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Saturday, February 18, 2017

Mastery Class - Citrus Herb Salt


The Food In Jars Mastery Challenge for the month of February is salt preserving. I made two items for this challenge - salt preserved Meyer lemons and this citrus herb salt. From my facebook feed, I'm guessing that thousands of households across the world have salt preserved lemons for the first time. I won't post a recipe here because it is a process that is easy to find and duplicate. For me, the real challenge will be making food around those salt preserved lemons. I hope to share some of the successful uses here.

I decided to try an herb salt because I have really enjoyed dry brined poultry. The flavor components in this mixture are very similar to what I use when I dry brine turkey. Making the dry brine is a bit of a production, so I thought, Why not make it and dry it and have it ready all the time? 

Depending on the humidity in your home, when you make this, you may have to use your oven to help in the drying process. It has been very rainy and humid in my world, so I ended up using the oven once at the beginning of the drying and once again just to finnish it off. The mixture spent about a week in a back bedroom, near the furnace, in between. Leaving it out for a week did not reduce the flavor or aroma at all. It is wonderful!


You can use this to dry brine, by coating the meat and letting it sit in the fridge for a time. The thinner the meat, the less time it takes for the flavor to penetrate. These boneless, skinless chicken thighs were seasoned in the morning and then cooked after work. For a turkey, I will let it sit for several days. If you really coat the meat, you will want to rinse it of the excess salt and pat dry before cooking. If you sprinkle it lightly, like you would a seasoning salt, you can leave it on.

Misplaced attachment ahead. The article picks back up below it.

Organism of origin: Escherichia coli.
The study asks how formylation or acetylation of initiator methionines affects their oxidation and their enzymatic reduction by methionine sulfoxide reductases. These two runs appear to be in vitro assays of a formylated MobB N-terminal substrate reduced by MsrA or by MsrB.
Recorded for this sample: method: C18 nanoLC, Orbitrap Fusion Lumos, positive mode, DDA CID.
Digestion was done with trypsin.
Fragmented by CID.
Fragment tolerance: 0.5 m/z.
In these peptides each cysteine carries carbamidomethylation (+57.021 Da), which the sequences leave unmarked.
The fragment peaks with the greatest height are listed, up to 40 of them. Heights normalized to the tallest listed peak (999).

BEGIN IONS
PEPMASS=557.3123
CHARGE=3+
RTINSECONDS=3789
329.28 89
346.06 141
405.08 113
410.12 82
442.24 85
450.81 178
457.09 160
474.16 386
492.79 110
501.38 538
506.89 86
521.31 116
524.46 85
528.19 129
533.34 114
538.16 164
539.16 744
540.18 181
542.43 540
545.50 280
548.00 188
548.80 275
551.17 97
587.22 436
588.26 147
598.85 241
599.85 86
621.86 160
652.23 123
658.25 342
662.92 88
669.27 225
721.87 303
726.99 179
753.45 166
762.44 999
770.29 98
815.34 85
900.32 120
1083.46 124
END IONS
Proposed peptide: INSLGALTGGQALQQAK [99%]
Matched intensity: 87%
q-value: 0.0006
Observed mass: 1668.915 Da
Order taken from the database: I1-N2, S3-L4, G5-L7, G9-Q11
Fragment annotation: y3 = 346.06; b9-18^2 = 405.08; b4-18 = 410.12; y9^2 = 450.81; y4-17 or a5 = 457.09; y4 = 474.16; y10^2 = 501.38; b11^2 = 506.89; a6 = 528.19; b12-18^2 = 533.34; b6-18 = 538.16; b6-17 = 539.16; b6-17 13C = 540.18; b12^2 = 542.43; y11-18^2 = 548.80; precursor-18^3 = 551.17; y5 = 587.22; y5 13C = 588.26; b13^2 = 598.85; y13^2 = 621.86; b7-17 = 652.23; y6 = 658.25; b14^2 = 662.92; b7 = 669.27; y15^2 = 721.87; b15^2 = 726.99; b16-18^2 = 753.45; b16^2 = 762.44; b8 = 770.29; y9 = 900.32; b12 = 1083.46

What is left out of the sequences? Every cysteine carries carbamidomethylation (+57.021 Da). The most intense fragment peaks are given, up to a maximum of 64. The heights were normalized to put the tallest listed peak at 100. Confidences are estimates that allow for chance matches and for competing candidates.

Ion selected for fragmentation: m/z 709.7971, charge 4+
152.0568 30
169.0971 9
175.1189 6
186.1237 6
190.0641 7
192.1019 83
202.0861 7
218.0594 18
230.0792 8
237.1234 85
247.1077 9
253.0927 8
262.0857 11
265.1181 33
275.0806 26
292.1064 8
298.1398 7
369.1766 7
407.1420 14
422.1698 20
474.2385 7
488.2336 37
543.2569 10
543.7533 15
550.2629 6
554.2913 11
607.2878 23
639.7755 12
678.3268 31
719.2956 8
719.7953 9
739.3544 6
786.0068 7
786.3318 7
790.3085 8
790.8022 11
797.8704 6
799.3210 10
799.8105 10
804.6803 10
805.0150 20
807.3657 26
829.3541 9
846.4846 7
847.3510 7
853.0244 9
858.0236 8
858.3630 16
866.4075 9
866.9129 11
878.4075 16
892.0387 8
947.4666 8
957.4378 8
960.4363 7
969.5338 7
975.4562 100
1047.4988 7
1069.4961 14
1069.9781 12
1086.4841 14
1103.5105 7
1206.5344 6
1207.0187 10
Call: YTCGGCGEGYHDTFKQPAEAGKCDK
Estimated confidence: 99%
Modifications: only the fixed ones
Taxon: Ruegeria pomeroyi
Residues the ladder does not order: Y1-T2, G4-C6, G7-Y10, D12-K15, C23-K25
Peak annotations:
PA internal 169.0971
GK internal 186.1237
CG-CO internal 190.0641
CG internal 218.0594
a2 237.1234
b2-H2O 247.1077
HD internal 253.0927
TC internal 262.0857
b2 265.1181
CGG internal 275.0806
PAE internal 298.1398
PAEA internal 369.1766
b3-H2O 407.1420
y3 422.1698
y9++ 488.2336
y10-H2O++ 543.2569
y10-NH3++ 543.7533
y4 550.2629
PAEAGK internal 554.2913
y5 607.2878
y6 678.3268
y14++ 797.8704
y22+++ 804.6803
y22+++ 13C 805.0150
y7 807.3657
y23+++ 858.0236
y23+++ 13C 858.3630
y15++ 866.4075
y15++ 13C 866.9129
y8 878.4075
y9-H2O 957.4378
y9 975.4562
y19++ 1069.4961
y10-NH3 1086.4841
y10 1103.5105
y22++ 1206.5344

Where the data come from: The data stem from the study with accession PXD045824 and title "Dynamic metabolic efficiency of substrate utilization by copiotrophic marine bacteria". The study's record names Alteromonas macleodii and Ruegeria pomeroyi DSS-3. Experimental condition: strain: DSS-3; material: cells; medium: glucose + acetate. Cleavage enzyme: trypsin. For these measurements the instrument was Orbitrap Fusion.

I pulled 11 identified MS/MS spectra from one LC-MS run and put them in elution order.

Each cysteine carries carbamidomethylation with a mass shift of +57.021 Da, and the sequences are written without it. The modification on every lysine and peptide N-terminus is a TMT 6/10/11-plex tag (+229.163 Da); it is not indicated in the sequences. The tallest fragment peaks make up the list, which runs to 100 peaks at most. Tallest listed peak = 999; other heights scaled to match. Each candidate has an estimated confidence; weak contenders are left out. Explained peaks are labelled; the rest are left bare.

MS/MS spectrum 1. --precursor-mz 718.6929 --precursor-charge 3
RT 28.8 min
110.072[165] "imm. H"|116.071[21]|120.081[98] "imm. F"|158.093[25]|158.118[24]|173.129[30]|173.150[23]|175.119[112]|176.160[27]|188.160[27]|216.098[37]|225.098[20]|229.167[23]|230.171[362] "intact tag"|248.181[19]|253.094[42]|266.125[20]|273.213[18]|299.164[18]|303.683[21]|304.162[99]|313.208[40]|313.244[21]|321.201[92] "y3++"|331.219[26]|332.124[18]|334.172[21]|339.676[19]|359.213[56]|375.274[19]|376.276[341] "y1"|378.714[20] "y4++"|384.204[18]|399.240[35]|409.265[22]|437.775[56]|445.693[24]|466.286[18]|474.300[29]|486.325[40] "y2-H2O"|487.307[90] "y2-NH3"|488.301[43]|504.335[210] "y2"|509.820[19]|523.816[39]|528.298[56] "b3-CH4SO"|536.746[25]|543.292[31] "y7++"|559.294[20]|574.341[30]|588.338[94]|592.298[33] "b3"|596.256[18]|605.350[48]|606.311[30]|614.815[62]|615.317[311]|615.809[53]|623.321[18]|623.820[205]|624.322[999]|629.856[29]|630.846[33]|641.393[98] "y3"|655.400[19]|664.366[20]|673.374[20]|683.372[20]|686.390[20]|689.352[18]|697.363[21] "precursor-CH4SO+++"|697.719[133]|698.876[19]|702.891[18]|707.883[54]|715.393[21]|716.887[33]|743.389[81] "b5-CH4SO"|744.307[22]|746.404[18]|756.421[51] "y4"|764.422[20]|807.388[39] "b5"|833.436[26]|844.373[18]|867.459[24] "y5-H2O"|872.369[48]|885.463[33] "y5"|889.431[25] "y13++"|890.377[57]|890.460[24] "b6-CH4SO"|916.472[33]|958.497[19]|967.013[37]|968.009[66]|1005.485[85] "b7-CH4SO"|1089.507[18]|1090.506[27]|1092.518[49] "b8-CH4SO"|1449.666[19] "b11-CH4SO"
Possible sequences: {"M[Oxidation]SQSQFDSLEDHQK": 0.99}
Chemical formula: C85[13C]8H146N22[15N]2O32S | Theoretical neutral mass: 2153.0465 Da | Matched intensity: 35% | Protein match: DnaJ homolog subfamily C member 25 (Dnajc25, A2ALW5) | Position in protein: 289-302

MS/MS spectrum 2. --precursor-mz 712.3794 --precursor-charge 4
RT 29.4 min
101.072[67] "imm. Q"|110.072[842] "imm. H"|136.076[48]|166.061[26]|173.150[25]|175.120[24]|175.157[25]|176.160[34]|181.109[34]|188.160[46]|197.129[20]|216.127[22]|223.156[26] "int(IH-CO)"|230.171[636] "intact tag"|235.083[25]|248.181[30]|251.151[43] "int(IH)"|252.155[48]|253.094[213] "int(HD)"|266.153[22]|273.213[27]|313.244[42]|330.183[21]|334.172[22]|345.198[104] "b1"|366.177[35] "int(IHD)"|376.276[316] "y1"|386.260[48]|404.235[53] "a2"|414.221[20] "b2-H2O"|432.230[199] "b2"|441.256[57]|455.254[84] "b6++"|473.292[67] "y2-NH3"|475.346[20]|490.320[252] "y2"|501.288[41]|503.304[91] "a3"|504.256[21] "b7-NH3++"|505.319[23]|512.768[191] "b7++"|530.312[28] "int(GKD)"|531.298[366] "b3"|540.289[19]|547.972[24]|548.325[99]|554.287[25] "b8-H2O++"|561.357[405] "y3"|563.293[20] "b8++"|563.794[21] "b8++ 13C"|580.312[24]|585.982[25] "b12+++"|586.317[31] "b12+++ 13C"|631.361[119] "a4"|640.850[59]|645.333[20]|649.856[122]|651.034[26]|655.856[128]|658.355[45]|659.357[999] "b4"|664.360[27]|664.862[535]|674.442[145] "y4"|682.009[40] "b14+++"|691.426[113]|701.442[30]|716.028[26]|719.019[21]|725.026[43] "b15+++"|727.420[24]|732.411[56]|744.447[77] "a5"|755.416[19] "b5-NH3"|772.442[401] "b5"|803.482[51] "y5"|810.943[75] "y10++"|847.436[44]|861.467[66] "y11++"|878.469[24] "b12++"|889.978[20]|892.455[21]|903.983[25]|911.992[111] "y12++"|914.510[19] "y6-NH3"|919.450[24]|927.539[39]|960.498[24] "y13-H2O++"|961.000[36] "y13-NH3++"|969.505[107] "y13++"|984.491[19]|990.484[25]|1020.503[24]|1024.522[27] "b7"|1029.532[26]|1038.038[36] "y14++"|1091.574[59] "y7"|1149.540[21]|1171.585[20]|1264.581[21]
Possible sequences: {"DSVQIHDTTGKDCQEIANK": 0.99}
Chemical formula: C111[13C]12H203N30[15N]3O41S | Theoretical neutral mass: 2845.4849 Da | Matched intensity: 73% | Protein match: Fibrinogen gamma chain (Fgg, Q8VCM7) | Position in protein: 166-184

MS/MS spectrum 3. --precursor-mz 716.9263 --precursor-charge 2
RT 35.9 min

These thighs got simply pan seared, until cooked through, and served with fried cabbage. Mr. Dwayne thought it superb.

Citrus Herb Salt
1/2 cup citrus zest - I used Meyer lemon and Satsuma mandarins
3 fat cloves of garlic
1 tbsp. minced dry onion
1 cup roughly chopped parsley - I included the stems
1/4 cup fresh sage leaves
2 tbsp. fresh rosemary leaves
1 tbsp. freshly cracked black pepper
1 1/2 cups coarse Kosher salt, divided

Place everything except 1/2 cup of the salt in a blender or food processor and process until well ground and blended. Remove from the processor and stir in the 1/2 cup of salt. (My Vitamix ground this so finely, that I wanted to add a little more granulated texture back into the mix. If your food processor is not so aggressive, you can add everything at once.)

Spread the mixture, in a thin layer, on a parchment lined cookie sheet. To dry, either set in a warm, dry  place until completely dry or assist the drying process by using your oven. I placed mine in the oven, at 200 degrees, for about 10 minutes, turned the oven off and left it in the oven until cool. I had to do this process twice.

If you have any of those little silicone sachets from some other food product, you can add it to the storage jar to prevent caking. This makes 2 1/2 cups of salt. I keep a small jar by my stove and the remainder in the fridge.

2 comments:

  1. Can you use onion powder instead of minced dry onion?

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    Replies
    1. Sure! You might want to reduce the amount, since it will pack more tightly when measured. I would say 1 to 2 tsp.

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